Using The Color Wheel

09 October 2012

Do you ever get stuck trying to figure out what color to paint that room, or which color sheets to buy?  I always get stuck on this.  I know which colors I like, but can't very well paint the walls purple.  I am as waspy as they come, and purple just doesn't suit. 
It goes beyond favorite colors, too.  The warmth or coolness of a particular color can change the way you feel in a room.  A soft sky blue can feel clean and breezy, but a reddish navy can feel very warm and formal. 
If you have ever taken an art class, I am sure that you have had to color in the color wheel (Yes, even at The Art Institute.  They call it "Color Theory," when it is really just middle school color by number at 35 times the cost.).  It seems mundane, but it is useful for anyone who hasn't seen/used it before.  

Color Wheel Basics:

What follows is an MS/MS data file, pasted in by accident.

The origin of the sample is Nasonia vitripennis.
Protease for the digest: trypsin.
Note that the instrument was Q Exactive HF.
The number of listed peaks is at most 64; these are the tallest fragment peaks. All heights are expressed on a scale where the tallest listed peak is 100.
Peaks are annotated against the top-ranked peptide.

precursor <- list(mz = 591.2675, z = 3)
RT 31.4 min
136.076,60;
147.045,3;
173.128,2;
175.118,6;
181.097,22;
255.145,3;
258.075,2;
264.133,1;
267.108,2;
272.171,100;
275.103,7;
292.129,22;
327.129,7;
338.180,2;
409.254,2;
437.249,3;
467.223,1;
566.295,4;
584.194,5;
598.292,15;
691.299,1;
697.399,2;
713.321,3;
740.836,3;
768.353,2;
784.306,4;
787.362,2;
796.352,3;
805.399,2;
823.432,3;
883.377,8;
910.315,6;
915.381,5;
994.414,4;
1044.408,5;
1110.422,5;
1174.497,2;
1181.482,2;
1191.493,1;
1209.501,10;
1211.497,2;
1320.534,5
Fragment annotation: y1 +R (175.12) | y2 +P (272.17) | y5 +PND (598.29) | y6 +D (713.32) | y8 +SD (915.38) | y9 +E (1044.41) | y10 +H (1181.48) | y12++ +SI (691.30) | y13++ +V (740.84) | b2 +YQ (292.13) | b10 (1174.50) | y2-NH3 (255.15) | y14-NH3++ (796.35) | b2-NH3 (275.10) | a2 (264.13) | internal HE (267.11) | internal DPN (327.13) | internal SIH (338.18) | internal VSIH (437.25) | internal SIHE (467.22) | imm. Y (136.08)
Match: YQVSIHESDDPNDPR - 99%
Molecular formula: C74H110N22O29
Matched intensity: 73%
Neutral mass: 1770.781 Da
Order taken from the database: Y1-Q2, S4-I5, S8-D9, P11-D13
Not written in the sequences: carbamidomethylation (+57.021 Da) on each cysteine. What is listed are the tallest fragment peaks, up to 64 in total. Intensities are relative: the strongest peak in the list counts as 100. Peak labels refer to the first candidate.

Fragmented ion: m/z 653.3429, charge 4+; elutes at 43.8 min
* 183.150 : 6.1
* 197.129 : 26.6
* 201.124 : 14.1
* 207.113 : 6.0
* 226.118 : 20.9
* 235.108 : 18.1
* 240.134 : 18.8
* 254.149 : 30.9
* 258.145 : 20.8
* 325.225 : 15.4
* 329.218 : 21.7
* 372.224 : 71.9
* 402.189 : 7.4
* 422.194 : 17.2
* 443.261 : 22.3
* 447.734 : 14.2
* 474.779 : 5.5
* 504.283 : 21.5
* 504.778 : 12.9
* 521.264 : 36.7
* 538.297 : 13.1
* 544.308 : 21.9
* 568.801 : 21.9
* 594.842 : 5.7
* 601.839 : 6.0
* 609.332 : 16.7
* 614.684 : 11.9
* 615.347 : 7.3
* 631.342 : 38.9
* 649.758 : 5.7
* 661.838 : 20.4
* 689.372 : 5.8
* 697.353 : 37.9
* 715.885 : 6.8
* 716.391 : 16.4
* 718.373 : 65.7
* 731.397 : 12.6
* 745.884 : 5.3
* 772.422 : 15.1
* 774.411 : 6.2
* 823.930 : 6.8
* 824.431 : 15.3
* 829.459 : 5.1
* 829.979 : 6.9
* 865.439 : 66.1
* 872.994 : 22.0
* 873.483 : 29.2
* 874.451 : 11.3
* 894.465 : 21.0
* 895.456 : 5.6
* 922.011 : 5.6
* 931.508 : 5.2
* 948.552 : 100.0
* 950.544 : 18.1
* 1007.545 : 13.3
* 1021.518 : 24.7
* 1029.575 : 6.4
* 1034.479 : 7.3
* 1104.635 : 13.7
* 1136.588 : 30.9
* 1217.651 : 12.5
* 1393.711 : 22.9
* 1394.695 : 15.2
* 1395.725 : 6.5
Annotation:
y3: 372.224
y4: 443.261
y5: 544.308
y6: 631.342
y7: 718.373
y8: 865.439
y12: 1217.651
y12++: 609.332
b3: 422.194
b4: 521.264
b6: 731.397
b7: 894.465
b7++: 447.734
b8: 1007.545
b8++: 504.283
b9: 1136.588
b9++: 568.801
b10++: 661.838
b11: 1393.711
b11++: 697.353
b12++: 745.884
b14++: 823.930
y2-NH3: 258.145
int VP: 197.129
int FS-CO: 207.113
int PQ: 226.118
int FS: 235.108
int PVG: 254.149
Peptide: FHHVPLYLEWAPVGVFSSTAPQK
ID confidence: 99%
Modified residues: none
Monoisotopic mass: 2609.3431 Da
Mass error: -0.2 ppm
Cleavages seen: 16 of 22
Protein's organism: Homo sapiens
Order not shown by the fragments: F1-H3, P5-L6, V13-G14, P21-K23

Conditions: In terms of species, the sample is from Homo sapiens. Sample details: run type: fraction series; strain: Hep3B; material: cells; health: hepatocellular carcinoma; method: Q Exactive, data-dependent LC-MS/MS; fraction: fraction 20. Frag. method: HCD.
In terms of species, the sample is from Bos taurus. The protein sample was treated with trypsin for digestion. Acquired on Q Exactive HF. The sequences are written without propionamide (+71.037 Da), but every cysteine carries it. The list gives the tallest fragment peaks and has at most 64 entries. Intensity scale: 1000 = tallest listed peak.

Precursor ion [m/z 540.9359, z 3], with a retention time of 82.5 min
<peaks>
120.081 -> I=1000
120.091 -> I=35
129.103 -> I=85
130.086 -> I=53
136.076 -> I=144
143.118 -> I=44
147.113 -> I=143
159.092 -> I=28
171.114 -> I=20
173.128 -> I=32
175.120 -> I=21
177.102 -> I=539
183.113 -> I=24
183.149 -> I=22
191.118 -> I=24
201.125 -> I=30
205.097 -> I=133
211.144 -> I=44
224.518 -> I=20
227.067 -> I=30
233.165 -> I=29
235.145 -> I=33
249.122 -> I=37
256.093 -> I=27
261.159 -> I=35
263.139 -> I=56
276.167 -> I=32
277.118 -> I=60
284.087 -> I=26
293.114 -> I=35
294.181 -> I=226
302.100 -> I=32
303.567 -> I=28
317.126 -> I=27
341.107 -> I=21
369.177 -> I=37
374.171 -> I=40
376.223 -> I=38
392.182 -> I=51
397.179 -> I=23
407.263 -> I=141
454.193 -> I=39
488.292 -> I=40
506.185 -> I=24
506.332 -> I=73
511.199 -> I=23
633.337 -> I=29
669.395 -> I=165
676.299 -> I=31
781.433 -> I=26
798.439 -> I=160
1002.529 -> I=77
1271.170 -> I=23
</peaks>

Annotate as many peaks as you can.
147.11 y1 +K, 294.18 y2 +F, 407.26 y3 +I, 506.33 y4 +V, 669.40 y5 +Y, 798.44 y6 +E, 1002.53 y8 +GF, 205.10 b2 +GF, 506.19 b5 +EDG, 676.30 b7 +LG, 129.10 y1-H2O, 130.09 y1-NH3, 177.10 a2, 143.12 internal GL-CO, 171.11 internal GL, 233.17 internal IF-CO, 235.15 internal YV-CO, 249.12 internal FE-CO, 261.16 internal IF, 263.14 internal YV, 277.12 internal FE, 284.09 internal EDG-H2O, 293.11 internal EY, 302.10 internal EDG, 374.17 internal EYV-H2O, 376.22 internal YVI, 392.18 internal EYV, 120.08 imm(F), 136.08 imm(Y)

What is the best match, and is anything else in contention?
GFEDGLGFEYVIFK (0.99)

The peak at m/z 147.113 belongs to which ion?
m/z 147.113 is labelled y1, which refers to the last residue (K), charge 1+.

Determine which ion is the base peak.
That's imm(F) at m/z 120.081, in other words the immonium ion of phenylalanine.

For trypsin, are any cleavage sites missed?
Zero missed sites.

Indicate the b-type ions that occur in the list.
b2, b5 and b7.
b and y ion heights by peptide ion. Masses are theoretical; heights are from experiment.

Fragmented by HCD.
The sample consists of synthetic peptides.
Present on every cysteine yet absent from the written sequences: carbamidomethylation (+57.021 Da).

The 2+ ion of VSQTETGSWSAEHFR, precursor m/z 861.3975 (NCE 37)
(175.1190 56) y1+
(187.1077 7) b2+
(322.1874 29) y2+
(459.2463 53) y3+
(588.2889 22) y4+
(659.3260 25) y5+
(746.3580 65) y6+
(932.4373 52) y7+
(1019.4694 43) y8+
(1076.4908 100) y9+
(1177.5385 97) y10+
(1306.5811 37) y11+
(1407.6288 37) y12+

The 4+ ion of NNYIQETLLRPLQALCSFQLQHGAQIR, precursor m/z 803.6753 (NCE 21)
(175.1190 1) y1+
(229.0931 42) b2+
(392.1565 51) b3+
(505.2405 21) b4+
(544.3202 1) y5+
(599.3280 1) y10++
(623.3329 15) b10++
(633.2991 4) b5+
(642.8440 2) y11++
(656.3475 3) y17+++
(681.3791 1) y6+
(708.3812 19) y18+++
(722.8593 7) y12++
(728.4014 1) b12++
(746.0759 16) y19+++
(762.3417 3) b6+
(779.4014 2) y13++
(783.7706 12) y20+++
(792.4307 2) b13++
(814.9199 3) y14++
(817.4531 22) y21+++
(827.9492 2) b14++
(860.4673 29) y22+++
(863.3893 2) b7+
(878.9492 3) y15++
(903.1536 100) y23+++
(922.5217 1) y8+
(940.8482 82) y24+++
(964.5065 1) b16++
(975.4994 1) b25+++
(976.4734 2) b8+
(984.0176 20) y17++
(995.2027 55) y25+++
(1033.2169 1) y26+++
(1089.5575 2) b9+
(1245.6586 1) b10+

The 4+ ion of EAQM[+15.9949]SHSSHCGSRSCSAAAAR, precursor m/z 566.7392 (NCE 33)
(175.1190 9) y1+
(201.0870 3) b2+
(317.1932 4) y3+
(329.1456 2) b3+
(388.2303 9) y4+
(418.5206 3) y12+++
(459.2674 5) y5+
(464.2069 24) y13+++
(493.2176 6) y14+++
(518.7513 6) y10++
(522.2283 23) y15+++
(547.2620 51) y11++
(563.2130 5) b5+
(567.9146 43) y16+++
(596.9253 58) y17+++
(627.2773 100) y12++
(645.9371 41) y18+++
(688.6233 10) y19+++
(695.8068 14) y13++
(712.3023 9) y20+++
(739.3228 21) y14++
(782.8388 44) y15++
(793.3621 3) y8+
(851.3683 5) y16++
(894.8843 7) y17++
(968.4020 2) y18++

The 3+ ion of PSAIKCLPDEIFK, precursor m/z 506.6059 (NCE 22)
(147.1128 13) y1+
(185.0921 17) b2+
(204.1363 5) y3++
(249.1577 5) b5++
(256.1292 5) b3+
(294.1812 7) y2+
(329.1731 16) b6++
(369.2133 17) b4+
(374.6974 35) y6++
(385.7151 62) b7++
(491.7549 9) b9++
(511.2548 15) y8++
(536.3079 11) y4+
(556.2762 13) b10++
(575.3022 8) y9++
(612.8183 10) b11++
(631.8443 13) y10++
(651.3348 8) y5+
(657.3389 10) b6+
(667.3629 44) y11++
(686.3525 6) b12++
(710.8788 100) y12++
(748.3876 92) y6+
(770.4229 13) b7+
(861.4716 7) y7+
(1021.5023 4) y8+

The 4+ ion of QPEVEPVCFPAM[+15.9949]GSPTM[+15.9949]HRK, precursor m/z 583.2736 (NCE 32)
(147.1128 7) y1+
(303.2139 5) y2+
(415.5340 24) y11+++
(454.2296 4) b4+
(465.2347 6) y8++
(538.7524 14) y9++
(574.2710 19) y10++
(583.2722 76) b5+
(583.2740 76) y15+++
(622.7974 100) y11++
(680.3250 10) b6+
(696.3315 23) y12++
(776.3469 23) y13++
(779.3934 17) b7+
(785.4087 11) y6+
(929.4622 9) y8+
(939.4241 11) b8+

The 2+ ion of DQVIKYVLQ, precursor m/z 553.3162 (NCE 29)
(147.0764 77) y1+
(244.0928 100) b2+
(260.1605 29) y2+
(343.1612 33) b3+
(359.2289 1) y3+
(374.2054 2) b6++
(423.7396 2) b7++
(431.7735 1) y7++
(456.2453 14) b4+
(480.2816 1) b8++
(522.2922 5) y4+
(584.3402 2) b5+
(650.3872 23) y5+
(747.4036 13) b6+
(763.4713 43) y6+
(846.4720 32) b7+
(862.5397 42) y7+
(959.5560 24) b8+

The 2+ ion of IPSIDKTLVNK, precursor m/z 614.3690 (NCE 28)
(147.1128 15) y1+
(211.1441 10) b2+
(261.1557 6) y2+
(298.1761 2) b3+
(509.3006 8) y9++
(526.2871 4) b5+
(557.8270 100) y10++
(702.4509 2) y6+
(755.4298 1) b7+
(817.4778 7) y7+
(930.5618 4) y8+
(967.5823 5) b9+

• Adding white to a color makes it a tint of that color (pink is a tint of red).
  • Adding black to a color makes it a shade of that color (navy is a shade of blue).
Colors opposite each other on the wheel are compliments and they play well together when you are looking for pops of color.
Tones and shades of blue with pops of complimentary orange.
Colors next to each other on the color wheel blend together harmoniously to create interest, without jarring the eye.
Greens, blues, and yellows blended together.
Colors in the same section (tints and shades of the same color) are called monochromatic, and can be boring if left plain, but very serene and beautiful if other design elements (like texture, shape, pattern) are used to create interest.
All color is in the same griege family, but there are interesting shapes,
textures and patterns to provide interest.
The color wheel and its secrets apply equally well room design, clothing, artwork, gardening, etc.  Color is everywhere, and the color wheel is a useful tool to harness color and use it to its best advantage. 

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